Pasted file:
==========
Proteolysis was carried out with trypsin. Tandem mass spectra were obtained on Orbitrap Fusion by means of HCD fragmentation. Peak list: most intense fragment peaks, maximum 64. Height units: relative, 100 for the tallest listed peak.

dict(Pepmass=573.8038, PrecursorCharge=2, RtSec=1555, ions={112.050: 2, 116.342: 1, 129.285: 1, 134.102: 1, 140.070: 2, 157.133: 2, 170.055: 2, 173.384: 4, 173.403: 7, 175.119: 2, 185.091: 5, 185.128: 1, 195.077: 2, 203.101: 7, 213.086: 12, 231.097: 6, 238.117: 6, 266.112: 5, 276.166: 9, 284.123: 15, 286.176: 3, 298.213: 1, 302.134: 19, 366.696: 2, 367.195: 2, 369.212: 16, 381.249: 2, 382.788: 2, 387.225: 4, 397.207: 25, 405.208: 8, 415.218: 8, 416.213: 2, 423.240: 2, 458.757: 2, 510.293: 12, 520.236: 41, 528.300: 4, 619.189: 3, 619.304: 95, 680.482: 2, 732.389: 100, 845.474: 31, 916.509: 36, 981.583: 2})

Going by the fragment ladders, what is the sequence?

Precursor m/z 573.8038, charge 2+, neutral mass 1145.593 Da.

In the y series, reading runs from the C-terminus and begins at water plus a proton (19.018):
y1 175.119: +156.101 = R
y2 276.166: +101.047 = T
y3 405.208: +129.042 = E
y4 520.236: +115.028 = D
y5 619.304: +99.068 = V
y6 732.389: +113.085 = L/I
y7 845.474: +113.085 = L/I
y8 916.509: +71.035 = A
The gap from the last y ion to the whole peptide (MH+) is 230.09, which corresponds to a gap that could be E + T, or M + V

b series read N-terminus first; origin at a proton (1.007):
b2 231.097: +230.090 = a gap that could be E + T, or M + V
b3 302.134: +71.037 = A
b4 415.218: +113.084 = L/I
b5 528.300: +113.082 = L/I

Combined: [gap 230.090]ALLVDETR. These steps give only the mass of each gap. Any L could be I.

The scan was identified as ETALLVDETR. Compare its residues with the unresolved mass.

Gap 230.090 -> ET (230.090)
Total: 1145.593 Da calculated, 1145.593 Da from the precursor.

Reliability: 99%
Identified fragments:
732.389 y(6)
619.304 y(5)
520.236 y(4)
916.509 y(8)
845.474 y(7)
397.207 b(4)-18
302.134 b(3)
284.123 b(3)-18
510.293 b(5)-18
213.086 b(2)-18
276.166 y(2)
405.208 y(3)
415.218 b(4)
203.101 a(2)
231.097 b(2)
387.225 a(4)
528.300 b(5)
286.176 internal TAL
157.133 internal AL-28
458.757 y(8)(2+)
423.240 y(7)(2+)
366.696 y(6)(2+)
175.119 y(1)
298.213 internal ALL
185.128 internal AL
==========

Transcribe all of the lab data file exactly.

Proteolysis was carried out with trypsin. Tandem mass spectra were obtained on Orbitrap Fusion by means of HCD fragmentation. Peak list: most intense fragment peaks, maximum 64. Height units: relative, 100 for the tallest listed peak.

dict(Pepmass=573.8038, PrecursorCharge=2, RtSec=1555, ions={112.050: 2, 116.342: 1, 129.285: 1, 134.102: 1, 140.070: 2, 157.133: 2, 170.055: 2, 173.384: 4, 173.403: 7, 175.119: 2, 185.091: 5, 185.128: 1, 195.077: 2, 203.101: 7, 213.086: 12, 231.097: 6, 238.117: 6, 266.112: 5, 276.166: 9, 284.123: 15, 286.176: 3, 298.213: 1, 302.134: 19, 366.696: 2, 367.195: 2, 369.212: 16, 381.249: 2, 382.788: 2, 387.225: 4, 397.207: 25, 405.208: 8, 415.218: 8, 416.213: 2, 423.240: 2, 458.757: 2, 510.293: 12, 520.236: 41, 528.300: 4, 619.189: 3, 619.304: 95, 680.482: 2, 732.389: 100, 845.474: 31, 916.509: 36, 981.583: 2})

Going by the fragment ladders, what is the sequence?

Precursor m/z 573.8038, charge 2+, neutral mass 1145.593 Da.

In the y series, reading runs from the C-terminus and begins at water plus a proton (19.018):
y1 175.119: +156.101 = R
y2 276.166: +101.047 = T
y3 405.208: +129.042 = E
y4 520.236: +115.028 = D
y5 619.304: +99.068 = V
y6 732.389: +113.085 = L/I
y7 845.474: +113.085 = L/I
y8 916.509: +71.035 = A
The gap from the last y ion to the whole peptide (MH+) is 230.09, which corresponds to a gap that could be E + T, or M + V

b series read N-terminus first; origin at a proton (1.007):
b2 231.097: +230.090 = a gap that could be E + T, or M + V
b3 302.134: +71.037 = A
b4 415.218: +113.084 = L/I
b5 528.300: +113.082 = L/I

Combined: [gap 230.090]ALLVDETR. These steps give only the mass of each gap. Any L could be I.

The scan was identified as ETALLVDETR. Compare its residues with the unresolved mass.

Gap 230.090 -> ET (230.090)
Total: 1145.593 Da calculated, 1145.593 Da from the precursor.

Reliability: 99%
Identified fragments:
732.389 y(6)
619.304 y(5)
520.236 y(4)
916.509 y(8)
845.474 y(7)
397.207 b(4)-18
302.134 b(3)
284.123 b(3)-18
510.293 b(5)-18
213.086 b(2)-18
276.166 y(2)
405.208 y(3)
415.218 b(4)
203.101 a(2)
231.097 b(2)
387.225 a(4)
528.300 b(5)
286.176 internal TAL
157.133 internal AL-28
458.757 y(8)(2+)
423.240 y(7)(2+)
366.696 y(6)(2+)
175.119 y(1)
298.213 internal ALL
185.128 internal AL